In the instant example, the encryption logic 25 is configured to use K to calculate values for at least one of the parameters in the key equation and to provide the calculated parameter to the decryption logic 28 to enable this logic 28 to calculate K based on the key equation, which is known by the logic 28. As described hereinabove, K is not communicated to the recipient apparatus 15 in order to keep K from being transmitted in the clear. In addition, in the instant example, another parameter, M, of the key equation is not transmitted to the recipient apparatus 15 to help obfuscate the key equation from any hacker who may be intercepting the values being transmitted to the recipient apparatus 15. Moreover, using M, K, and substituting a shared value for x in the key equation, the encryption logic 25 calculates y and transmits y to the recipient apparatus 15. In the instant example, the shared value substituted for x is C, which is one of the base numbers shared with the recipient apparatus 15, as described above. Thus, the calculated y value, which will be referred to hereafter as “y_{1}” can be expressed as follows.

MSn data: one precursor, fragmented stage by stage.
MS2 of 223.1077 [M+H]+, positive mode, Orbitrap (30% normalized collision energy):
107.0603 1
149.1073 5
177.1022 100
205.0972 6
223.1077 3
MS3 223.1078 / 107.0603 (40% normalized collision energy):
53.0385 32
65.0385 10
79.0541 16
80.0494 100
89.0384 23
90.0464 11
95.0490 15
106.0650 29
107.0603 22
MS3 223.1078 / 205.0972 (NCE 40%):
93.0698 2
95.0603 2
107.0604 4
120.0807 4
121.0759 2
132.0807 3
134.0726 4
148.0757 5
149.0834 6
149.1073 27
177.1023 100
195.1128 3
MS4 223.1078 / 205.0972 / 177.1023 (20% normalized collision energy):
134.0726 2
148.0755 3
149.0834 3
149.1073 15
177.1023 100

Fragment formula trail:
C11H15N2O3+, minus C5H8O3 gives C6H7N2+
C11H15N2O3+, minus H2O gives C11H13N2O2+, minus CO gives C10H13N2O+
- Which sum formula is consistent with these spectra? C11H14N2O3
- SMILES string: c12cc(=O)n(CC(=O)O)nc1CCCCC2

y _{1} =MC+K Equation (2)
However, since there are two unknowns (M and K) in the key equation for the decryption logic 28, the logic 28 does not yet have sufficient information for calculating K. Thus, the encryption logic 25 calculates y for another instance of x, and provides this newly calculated y value to the recipient apparatus 15. To obfuscate the algorithm that is used to calculate K, the value selected for x in this calculation is preferably a shared secret, S, which will be described in more detail hereafter. Thus, the encryption logic 25 substitutes S for x in the key equation and calculates y. The logic 25 then transmits y to the recipient apparatus 15. This calculated y value, which will be referred to hereafter as “y_{2}” can be expressed as follows.
y _{2} =MS+K Equation (3)